Johan Sundström, MD, PhD; Hisatomi Arima, MD, PhD; Rod Jackson, MBChB, PhD; Fiona Turnbull, MBChB, MPH (Hons), PhD; Kazem Rahimi, MD; John Chalmers, MD, PhD; Mark Woodward, PhD; Bruce Neal, MBChB, PhD; on behalf of the Blood Pressure Lowering Treatment Trialists' Collaboration (*)
Note: The authors had access to all of the study data, take responsibility for the accuracy of the analysis, and had authority over manuscript preparation and the decision to submit the manuscript for publication.
Financial Support: Dr. Sundström was funded by the Swedish Heart-Lung Foundation (grant 20041151), Kjell och Märta Beijers Stiftelse, and the Swedish Research Council (grants 2007-5942 and 2010-1078). Dr. Rahimi was funded by the U.K. National Institute for Health Research (NIHR Oxford Biomedical Research Centre and NIHR Career Development Fellowship). Dr. Neal is supported by an Australian Research Council Future Fellowship, and Dr. Neal and Dr. Woodward are supported by National Health and Medical Research Council of Australia Senior Research Fellowships. This work received partial funding support from a National Health and Medical Research Council of Australia Program Grant. The BPLTTC received funding from the following sources at its initiation: Astra Hässle, Bayer, British Heart Foundation, Bristol-Myers Squibb, Glaxo Wellcome, Hoechst Marion Roussel, Knoll, Merck & Co., Pfizer, Searle, and Institut de Recherches Internationales Servier.
Disclosures: Disclosures can be viewed at www.acponline.org/authors/icmje/ConflictOfInterestForms.do?msNum=M14-0773.
Requests for Single Reprints: Kazem Rahimi, MD, The George Institute for Global Health, c/o Oxford Martin School, University of Oxford, 34 Broad Street, Oxford OX1 3BD, United Kingdom.
Current Author Addresses: Dr. Sundström: Department of Medical Sciences & Uppsala Clinical Research Center, Uppsala University, SE-75185 Uppsala, Sweden.
Drs. Arima, Turnbull, Chalmers, Woodward, and Neal: The George Institute for Global Health, PO Box M201, Missenden Road, Camperdown, Sydney, NSW 2050, Australia.
Dr. Jackson: Section of Epidemiology and Biostatistics, School of Population Health, University of Auckland, Private Bag 92019, Auckland 1142, New Zealand.
Dr. Rahimi: The George Institute for Global Health, c/o Oxford Martin School, University of Oxford, 34 Broad Street, Oxford OX1 3BD, United Kingdom.
Author Contributions: Conception and design: J. Sundström, H. Arima, R. Jackson, F. Turnbull, M. Woodward, B. Neal.
Analysis and interpretation of the data: J. Sundström, H. Arima, F. Turnbull, K. Rahimi, J. Chalmers, M. Woodward, B. Neal.
Drafting of the article: J. Sundström, K. Rahimi, B. Neal.
Critical revision of the article for important intellectual content: H. Arima, R. Jackson, F. Turnbull, K. Rahimi, J. Chalmers, M. Woodward, B. Neal.
Final approval of the article: J. Sundström, H. Arima, R. Jackson, F. Turnbull, K. Rahimi, M. Woodward, B. Neal.
Provision of study materials or patients: J. Sundström, K. Rahimi, J. Chalmers.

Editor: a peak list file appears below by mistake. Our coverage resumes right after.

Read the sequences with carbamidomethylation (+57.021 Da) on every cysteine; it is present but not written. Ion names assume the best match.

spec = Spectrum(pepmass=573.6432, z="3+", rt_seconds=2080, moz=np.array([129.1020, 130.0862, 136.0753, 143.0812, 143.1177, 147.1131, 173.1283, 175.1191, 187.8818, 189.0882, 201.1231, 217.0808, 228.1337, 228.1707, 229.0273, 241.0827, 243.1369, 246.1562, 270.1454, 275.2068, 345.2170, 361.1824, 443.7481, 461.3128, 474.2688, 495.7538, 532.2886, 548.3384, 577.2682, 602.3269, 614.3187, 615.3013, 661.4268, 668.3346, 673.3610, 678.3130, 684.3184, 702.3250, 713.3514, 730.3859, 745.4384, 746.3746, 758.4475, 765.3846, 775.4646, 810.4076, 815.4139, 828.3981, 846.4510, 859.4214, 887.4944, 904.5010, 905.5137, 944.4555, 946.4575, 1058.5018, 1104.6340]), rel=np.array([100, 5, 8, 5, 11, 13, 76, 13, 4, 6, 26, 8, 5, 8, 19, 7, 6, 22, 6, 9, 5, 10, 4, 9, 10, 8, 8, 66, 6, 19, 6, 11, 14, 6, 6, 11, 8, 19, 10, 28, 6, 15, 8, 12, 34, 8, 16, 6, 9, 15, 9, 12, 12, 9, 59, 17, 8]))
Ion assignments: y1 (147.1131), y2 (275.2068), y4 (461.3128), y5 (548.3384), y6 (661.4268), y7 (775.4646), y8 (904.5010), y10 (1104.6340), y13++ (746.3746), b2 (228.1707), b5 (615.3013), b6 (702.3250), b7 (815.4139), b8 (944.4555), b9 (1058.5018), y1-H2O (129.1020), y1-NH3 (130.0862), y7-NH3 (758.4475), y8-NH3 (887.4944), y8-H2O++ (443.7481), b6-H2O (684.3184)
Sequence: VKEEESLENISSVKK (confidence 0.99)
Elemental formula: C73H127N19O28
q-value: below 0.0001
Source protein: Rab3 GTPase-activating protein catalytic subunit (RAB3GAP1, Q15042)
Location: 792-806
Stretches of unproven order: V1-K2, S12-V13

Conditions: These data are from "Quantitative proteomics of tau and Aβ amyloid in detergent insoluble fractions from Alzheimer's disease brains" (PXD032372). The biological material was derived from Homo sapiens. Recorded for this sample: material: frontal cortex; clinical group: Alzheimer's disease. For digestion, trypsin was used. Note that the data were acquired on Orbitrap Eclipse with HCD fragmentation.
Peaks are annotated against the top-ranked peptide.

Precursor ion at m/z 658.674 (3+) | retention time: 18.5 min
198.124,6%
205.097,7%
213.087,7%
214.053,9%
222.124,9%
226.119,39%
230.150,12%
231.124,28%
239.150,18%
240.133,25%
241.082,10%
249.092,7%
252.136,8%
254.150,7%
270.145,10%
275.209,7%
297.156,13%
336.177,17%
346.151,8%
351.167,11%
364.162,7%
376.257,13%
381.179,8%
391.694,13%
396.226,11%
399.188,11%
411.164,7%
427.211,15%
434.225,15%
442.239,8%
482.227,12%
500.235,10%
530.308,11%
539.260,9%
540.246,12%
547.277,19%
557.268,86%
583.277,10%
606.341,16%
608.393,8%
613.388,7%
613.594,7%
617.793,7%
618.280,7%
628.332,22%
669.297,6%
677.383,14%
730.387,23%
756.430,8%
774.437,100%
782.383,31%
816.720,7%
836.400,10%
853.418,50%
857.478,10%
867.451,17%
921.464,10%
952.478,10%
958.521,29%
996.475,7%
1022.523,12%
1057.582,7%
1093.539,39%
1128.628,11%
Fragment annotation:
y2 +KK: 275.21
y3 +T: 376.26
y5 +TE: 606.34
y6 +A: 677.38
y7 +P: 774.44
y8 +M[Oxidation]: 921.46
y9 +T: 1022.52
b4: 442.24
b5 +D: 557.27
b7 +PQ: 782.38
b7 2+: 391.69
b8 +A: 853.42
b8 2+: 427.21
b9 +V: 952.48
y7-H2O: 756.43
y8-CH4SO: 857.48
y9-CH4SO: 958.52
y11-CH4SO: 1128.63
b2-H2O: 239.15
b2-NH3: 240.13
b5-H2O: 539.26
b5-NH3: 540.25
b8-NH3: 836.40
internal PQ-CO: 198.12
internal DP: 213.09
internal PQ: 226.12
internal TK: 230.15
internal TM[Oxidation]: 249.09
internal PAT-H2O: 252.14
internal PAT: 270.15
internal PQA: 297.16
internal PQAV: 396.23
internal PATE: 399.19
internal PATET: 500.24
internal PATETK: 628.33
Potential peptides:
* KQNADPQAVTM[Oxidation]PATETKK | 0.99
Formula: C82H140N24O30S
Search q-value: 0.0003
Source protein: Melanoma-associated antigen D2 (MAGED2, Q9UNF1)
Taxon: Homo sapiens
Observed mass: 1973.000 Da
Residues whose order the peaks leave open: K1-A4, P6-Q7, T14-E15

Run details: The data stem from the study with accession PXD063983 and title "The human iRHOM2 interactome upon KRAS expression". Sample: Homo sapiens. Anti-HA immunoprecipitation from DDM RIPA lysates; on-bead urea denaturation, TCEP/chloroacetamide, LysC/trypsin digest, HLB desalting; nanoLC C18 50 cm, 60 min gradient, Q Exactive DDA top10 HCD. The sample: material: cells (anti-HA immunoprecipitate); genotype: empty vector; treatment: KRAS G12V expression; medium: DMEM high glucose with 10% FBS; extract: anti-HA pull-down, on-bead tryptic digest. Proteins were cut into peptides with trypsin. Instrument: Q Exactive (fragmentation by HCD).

Statistical expertise: J. Sundström, H. Arima, M. Woodward.
Obtaining of funding: J. Sundström.
Administrative, technical, or logistic support: B. Neal.
Collection and assembly of data: J. Sundström, H. Arima, F. Turnbull, M. Woodward.
Effects of blood pressure reduction in persons with grade 1 hypertension are unclear.
To investigate whether pharmacologic blood pressure reduction prevents cardiovascular events and deaths in persons with grade 1 hypertension.
Trials included in the BPLTTC (Blood Pressure Lowering Treatment Trialists' Collaboration) and trials identified from a previous review and electronic database searches.
Patients without cardiovascular disease with blood pressures in the grade 1 hypertension range (140 to 159/90 to 99 mm Hg) who were randomly assigned to an active (antihypertensive drug or more intensive regimen) or control (placebo or less intensive regimen) blood pressure–lowering regimen.
Individual-patient data from BPLTTC trials and aggregate data from other trials were extracted. Risk of bias was assessed for all trials.
Individual-patient data involved 10 comparisons from trials where most patients had diabetes, and aggregate data involved 3 comparisons from trials of patients without diabetes. The average blood pressure reduction was about 3.6/2.4 mm Hg. Over 5 years, odds ratios were 0.86 (95% CI, 0.74 to 1.01) for total cardiovascular events, 0.72 (CI, 0.55 to 0.94) for strokes, 0.91 (CI, 0.74 to 1.12) for coronary events, 0.80 (CI, 0.57 to 1.12) for heart failure, 0.75 (CI, 0.57 to 0.98) for cardiovascular deaths, and 0.78 (CI, 0.67 to 0.92) for total deaths. Results were similar in secondary analyses. Withdrawal from treatment due to adverse effects was more common in the active groups.
Blood pressure reductions and numbers of events were small.
Blood pressure–lowering therapy is likely to prevent stroke and death in patients with uncomplicated grade 1 hypertension.
Swedish Heart-Lung Foundation, Swedish Research Council, Australian Research Council, and National Health and Medical Research Council of Australia.
Sundström J, Arima H, Jackson R, Turnbull F, Rahimi K, Chalmers J, et al. Effects of Blood Pressure Reduction in Mild Hypertension: A Systematic Review and Meta-analysis. Ann Intern Med. 2015;162:184–191. doi: 10.7326/M14-0773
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Published: Ann Intern Med. 2015;162(3):184-191.
Cardiology, Coronary Risk Factors, Hypertension, Nephrology.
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